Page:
Grassley’s bill provides this authority – “essentially an administrative subpoena” that lets the agency “more quickly compel by law the disclosure of documents or records or testimony from an entity or person who the department suspects may be violating FARA,” the staffer said. Currently DOJ “relies heavily on voluntary cooperation,” even from entities who are “less likely to cooperate.”

Foreign influence over domestic institutions extends far beyond Confucius Institutes. Although Grassley’s bill could allow for further investigation of universities hosting Confucius Institutes, it is mostly aimed at targeting lobbying efforts and public relations campaigns that are being influenced by foreign agents.

‘The law is outdated and full of loopholes’

Of the many exemptions included in FARA, one the most problematic for lawmakers has exempted “Any person engaging or agreeing to engage only in activities in furtherance of bona fide religious, scholastic, academic, or scientific pursuits or of the fine arts.”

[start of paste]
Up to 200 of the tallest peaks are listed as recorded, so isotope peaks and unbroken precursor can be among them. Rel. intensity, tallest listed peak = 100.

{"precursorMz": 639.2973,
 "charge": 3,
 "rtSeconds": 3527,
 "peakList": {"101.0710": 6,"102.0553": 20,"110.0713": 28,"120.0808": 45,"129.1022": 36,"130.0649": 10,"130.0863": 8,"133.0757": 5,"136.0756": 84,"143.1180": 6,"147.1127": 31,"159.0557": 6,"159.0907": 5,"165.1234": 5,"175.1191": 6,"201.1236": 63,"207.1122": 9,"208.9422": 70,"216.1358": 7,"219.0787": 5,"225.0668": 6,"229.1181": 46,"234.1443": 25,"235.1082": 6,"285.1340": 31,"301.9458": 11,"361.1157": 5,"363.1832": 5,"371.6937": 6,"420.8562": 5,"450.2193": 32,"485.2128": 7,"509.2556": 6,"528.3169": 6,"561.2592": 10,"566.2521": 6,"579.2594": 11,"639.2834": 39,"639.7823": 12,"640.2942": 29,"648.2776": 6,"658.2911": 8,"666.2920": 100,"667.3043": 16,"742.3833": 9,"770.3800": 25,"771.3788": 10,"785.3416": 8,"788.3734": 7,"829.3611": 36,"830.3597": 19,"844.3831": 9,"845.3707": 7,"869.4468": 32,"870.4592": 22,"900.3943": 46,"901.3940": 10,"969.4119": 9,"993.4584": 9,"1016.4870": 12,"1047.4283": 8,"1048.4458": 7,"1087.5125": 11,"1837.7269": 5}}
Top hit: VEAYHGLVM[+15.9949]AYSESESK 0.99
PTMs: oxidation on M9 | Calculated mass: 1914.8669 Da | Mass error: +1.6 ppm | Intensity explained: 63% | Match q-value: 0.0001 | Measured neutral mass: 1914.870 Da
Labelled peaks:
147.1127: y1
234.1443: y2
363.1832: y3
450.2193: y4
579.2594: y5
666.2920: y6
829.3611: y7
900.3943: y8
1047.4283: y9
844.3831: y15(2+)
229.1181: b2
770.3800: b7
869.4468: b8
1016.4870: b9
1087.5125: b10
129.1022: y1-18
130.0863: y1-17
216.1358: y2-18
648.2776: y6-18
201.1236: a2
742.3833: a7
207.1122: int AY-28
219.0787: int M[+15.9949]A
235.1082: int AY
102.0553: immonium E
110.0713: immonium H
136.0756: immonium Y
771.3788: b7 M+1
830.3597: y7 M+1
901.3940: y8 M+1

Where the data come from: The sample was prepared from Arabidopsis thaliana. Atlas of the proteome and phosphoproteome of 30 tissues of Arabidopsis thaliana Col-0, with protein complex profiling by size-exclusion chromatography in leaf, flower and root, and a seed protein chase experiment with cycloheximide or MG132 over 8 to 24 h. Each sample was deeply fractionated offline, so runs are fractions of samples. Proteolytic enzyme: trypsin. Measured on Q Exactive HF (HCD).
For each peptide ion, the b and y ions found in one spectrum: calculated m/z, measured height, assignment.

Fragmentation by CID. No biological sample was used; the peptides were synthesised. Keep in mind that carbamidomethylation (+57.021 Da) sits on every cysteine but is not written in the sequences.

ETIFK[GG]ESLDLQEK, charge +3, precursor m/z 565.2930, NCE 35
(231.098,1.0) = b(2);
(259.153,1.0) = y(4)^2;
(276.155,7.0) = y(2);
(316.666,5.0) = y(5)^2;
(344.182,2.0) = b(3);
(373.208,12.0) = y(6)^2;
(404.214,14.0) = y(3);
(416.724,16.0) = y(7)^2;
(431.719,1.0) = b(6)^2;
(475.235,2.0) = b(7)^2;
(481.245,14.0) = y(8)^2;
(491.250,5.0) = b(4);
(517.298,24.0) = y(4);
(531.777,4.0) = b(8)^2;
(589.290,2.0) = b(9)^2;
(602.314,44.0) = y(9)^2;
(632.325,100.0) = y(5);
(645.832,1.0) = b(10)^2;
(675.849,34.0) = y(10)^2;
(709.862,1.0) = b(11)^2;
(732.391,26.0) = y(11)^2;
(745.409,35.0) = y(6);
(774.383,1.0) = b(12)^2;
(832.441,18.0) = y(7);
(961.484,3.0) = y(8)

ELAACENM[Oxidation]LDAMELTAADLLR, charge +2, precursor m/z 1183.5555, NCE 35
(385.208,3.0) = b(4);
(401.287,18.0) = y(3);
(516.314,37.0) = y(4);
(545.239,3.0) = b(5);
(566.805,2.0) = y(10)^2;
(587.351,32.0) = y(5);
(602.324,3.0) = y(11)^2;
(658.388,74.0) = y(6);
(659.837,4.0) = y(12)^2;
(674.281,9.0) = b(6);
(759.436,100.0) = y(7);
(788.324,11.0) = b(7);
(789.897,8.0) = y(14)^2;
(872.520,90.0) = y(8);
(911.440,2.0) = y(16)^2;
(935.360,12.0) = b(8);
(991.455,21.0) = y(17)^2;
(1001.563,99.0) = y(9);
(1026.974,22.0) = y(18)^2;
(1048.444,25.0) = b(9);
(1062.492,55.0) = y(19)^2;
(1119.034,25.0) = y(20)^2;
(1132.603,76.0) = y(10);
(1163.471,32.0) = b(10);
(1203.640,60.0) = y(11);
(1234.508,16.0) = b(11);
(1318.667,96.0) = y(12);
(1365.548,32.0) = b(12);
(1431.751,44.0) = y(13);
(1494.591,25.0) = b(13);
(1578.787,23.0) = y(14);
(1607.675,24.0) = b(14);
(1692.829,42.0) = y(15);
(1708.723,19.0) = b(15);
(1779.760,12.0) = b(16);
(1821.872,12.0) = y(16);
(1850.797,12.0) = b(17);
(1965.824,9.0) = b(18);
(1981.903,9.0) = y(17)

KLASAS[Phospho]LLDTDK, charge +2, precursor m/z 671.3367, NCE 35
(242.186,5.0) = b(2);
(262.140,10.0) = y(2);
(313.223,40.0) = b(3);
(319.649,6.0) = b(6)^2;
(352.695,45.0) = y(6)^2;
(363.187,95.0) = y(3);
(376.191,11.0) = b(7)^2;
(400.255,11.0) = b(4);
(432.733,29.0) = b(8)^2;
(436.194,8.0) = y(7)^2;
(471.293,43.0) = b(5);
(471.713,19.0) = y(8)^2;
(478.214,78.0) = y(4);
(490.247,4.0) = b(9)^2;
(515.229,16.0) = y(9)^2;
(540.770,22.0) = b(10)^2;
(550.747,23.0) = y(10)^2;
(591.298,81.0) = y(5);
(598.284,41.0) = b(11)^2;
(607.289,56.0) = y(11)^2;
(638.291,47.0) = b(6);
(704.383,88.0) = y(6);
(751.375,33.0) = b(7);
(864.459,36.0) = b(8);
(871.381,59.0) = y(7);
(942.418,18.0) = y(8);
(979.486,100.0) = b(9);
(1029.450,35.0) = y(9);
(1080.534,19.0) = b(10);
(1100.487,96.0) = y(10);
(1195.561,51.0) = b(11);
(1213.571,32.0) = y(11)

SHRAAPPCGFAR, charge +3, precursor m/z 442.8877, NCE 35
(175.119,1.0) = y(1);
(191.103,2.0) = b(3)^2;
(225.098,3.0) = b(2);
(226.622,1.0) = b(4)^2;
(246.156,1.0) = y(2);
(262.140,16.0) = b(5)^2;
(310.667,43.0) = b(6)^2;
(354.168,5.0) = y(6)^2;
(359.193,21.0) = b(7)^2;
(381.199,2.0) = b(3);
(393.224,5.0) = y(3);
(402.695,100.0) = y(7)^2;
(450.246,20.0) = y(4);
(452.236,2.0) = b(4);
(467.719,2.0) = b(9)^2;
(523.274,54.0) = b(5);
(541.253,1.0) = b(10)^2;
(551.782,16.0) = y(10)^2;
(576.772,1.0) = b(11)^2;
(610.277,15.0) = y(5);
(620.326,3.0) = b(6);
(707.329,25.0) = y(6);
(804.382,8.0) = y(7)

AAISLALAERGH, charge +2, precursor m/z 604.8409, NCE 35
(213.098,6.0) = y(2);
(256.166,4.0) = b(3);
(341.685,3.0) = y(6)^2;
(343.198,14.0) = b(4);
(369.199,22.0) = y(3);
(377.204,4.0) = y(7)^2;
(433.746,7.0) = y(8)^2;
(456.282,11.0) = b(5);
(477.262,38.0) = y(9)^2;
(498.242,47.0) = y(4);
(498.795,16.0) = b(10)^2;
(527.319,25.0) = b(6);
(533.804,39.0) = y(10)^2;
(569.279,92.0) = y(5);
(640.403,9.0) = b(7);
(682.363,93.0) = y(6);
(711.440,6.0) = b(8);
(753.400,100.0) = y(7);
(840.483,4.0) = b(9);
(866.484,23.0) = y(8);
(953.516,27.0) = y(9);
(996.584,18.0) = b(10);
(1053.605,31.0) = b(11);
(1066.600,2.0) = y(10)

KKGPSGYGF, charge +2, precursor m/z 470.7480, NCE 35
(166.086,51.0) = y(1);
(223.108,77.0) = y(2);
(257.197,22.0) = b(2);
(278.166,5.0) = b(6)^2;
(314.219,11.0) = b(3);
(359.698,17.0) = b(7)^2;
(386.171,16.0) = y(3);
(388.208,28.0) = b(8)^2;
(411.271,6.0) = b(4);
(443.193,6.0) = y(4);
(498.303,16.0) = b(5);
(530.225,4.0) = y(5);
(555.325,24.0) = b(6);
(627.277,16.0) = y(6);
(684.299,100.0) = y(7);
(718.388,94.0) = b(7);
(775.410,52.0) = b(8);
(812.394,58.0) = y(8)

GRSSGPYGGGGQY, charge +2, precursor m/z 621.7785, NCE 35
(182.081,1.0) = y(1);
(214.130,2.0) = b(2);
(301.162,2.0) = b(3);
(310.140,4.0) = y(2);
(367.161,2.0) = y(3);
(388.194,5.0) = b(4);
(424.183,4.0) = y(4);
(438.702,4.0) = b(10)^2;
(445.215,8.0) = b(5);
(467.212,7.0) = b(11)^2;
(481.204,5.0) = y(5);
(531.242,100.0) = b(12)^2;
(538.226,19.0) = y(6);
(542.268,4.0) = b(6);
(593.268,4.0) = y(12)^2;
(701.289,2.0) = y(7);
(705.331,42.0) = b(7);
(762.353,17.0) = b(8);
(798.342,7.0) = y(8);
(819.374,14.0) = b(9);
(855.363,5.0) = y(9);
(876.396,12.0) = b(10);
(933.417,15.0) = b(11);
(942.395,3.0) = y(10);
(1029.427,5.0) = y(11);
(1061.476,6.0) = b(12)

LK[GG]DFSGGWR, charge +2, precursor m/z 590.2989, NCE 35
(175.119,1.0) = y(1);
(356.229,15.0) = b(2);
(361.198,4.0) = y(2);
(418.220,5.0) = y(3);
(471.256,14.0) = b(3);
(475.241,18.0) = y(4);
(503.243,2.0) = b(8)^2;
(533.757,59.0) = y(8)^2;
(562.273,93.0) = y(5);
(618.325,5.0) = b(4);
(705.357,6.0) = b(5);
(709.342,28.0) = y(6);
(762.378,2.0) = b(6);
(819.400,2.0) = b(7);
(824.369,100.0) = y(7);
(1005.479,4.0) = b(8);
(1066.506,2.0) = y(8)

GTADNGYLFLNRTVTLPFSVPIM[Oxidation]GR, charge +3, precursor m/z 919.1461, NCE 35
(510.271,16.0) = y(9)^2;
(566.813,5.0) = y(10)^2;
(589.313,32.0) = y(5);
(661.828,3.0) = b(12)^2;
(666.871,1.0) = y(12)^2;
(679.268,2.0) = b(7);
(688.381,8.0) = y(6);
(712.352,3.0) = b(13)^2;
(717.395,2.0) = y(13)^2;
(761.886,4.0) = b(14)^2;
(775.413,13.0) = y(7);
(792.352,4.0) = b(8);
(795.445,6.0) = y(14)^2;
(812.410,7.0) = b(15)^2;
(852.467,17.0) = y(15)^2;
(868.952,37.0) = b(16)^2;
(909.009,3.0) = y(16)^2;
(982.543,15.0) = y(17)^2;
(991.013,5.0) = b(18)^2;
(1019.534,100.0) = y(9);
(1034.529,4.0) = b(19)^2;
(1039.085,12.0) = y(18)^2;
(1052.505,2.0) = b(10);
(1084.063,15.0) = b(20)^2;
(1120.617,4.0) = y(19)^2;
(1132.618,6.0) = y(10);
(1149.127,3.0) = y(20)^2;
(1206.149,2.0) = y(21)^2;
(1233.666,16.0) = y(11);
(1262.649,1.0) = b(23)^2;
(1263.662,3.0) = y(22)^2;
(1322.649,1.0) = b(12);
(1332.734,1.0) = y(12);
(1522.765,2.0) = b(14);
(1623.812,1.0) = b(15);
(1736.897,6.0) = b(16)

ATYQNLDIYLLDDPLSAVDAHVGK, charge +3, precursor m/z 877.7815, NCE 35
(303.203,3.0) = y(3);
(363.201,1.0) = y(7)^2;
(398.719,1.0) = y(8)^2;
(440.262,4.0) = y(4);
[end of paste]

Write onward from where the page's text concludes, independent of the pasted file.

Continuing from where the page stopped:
Scrutiny of FARA regulations goes beyond the political sphere. Rachelle Peterson, director of research at the National Association of Scholars, told The Fix “it has been assumed that all foreign-funded campus centers are bona fide academic programs.”

But this assumption is dangerous because “Confucius Institutes are tools of propaganda for the Chinese government, which has invested heavily into building a network of influence across American academia,” she wrote in an email.

Federal law requires disclosure of annual gifts above $250,000 from a foreign source to colleges, “but the law is outdated and full of loopholes,” Peterson said. In order to increase transparency of relationships between domestic institutions and foreign donors, Peterson argues the law should lower the threshold to $50,000 and compel the disclosure of “the name of the donor … along with any strings attached to the gifts.”